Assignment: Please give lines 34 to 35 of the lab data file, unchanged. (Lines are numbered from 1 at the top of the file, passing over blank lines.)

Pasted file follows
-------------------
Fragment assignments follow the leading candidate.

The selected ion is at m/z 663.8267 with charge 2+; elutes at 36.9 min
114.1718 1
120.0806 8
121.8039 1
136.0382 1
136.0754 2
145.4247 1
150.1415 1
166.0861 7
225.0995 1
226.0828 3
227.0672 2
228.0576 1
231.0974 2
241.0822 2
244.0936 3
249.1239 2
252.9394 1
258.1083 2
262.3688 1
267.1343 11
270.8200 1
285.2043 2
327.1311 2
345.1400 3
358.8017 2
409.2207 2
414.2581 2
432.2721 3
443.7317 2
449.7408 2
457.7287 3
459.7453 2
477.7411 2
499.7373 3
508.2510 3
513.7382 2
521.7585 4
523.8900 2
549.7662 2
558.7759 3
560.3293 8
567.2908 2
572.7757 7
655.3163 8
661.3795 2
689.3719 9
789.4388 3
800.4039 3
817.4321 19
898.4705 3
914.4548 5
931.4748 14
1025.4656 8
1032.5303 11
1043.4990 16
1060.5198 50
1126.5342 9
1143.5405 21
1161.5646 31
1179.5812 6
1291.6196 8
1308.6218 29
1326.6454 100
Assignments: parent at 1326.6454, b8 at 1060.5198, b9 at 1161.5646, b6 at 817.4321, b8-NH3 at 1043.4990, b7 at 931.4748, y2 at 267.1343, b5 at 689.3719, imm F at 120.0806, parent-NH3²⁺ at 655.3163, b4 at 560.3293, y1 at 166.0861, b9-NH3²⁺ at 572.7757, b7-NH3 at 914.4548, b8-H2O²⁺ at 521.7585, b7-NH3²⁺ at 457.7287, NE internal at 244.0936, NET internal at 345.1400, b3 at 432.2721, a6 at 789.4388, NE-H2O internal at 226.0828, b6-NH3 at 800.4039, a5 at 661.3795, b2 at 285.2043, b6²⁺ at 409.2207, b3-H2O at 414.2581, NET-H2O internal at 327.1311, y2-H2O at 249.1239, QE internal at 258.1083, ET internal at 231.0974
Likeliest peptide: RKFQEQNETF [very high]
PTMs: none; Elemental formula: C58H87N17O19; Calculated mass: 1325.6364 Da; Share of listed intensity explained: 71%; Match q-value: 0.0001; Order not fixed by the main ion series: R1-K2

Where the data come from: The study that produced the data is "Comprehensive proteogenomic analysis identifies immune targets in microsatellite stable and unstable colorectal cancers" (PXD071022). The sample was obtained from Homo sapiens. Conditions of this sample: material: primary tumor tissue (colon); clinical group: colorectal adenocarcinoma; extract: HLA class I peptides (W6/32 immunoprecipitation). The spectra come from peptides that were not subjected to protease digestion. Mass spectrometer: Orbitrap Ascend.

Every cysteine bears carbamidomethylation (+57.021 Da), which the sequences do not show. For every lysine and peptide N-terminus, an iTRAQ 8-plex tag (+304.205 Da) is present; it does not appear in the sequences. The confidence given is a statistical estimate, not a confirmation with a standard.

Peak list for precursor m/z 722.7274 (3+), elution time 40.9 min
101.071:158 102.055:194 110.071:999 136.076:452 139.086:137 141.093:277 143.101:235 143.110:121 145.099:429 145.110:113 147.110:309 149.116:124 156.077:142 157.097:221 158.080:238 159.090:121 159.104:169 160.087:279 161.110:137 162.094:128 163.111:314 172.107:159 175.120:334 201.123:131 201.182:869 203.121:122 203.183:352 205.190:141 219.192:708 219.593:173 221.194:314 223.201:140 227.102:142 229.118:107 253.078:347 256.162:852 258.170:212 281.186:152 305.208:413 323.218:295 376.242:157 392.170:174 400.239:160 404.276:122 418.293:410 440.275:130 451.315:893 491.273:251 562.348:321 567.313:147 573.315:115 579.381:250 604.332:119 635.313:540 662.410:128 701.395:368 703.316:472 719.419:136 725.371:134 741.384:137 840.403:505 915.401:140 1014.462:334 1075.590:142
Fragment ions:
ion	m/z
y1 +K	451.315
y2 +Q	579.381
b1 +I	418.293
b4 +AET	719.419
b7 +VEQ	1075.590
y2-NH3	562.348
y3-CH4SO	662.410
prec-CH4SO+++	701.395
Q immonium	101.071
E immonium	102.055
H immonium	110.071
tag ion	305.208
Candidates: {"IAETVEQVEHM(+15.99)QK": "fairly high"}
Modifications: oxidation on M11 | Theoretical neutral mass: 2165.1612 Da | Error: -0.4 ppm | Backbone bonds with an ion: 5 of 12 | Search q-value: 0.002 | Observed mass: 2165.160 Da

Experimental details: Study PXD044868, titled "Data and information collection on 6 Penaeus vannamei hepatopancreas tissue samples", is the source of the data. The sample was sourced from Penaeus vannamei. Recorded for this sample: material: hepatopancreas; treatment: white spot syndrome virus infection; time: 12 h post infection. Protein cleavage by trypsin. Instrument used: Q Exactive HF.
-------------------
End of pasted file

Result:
459.7453 2
477.7411 2